As Republicans prepare to take power in both the legislative and the executive branches of the federal government for the first time since 2005, they would be wise to look at the examples of Januaries past.
In 2009, Democrats began the 111th Congress with an overwhelming advantage in the House and a near-filibuster-proof majority in the Senate. Barack Obama took the oath of office on January 20 having romped to a convincing win over John McCain. It might have seemed as though a new age of Democratic dominance had dawned. Within two years, though, Barack Obama’s ability to enact his legislative agenda had died. A backlash against the president’s policies gave Republicans the House and began a multi-cycle liquidation of the Democratic bench across the country. Rather than responding to the challenges of the present, Democrats focused on pushing through a left-wing wish list in 2009–10 and reaped the whirlwind. Republicans should learn from that example.
But they should also learn from the example of the GOP’s last experience with unified control of the federal government. When George W. Bush delivered his second inaugural address, Republicans had control of the federal government to a degree they had not seen since Eisenhower’s first term. Despite that seemingly auspicious beginning, Republicans would lose Congress in 2006 and suffer electoral Armageddon in 2008. A battle over Social Security privatization combined with a public restive over Iraq policy helped pull down Bush’s approval numbers — and the fallout from Hurricane Katrina further weighed on the president’s approval rating. Meanwhile, a variety of scandals caused the public to lose faith in a Congress run by the GOP. The financial crisis of 2008 shredded an already tattered Republican party.
Certain commonalities arise from these two examples. First, implementing a policy vision (such as the Affordable Care Act) without public buy-in is a parlous political enterprise. Second, voters demand competence and some plausible pretense of virtue in their government — and will reward the opposition party if the majority party falls short. Third, voters judge politicians on their results. If Iraq had not unraveled in the period of 2005–06 and if American casualties had not remained so high, Republicans might not have faced such a retribution in 2006; absent the financial crisis (which occurred on the watch of a Republican president), many GOP House members and senators might have been saved in 2008. If Barack Obama had restored vigorous, widely shared economic growth and not waged the left-wing culture war, Democrats would likely have a better standing in Congress, and Hillary Clinton would probably be president-elect right now.
In light of these experiences, Republicans need to put aside any ideological nostalgia and focus on the challenges of the moment. In November, Republicans were buoyed by a renewed support from working-class Americans, many of whom have been battered by the trends of the past 15 years. The GOP has both partisan and civic reasons for trying to address economic disappointment and sclerosis. Heading into 2018, Republicans will need to be able to point to reforms that show that they have delivered for voters from a variety of economic circumstances. These reforms would entail updating (not necessarily abandoning) some conventional Republican agenda items.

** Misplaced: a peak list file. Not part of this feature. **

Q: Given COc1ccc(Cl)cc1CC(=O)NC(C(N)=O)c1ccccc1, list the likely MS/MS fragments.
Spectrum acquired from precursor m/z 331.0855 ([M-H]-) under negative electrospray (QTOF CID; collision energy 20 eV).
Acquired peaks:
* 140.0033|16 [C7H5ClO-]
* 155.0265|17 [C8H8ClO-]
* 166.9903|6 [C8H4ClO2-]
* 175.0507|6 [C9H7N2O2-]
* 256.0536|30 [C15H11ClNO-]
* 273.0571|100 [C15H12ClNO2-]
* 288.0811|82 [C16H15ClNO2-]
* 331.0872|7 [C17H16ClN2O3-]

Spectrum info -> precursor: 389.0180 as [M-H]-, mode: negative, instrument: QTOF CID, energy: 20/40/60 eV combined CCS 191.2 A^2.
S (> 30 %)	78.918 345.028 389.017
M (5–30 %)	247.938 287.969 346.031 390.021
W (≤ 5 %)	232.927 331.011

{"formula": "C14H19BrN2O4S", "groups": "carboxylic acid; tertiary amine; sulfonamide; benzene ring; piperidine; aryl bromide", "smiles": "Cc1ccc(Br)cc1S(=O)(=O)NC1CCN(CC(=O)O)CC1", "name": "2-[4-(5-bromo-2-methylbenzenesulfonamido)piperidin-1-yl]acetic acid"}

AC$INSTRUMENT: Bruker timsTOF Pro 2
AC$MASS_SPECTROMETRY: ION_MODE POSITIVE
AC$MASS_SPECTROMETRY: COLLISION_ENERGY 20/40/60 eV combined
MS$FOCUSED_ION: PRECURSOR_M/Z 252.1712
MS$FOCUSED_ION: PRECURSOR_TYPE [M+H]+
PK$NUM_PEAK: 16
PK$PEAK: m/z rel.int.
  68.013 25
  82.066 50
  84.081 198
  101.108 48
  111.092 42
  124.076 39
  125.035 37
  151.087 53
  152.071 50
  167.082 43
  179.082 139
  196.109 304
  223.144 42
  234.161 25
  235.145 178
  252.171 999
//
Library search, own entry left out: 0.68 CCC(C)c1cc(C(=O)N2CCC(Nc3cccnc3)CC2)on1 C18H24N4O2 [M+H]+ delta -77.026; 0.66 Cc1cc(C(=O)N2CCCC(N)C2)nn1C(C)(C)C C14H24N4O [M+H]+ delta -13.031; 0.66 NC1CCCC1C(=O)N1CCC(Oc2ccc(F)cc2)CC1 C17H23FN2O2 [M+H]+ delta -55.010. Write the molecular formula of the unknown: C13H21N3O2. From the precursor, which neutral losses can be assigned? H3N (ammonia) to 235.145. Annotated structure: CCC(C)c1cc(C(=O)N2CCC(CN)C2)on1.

Since the presidency of Ronald Reagan, many Republicans have been enamored with tax reform as a central mechanism of economic policy. This year, many Republicans seem eager to kick off another round of tax cuts, but, in doing so, they might find it best to target these tax cuts to working families. In putting forward tax reform, the GOP might find that its political capital is better spent on tax benefits for raising children, say, than on a rate reduction for high-income earners. Tax benefits for working families will be harder for Democrats to demagogue and might provide more of an economic stimulus as well.
On immigration, “border security,” that favored Beltway invocation, will not be enough. In addition to putting forward efforts at interior enforcement of immigration laws (which are crucial for any enforcement regime), Republicans might champion reforms to the legal-immigration system by cutting or outright phasing out many guest-worker programs and reforming the legal-immigration system so that it prioritizes skills over dynastic connections. These reforms could win some Democratic support, too. For instance, a measure to curtail guest-worker programs could force Democrats to pick between supporting labor or courting deep-pocketed trans-nationalists. Reforming guest-worker programs could also be popular with both blue-collar and white-collar voters, some of whom have been displaced by the H-1B program.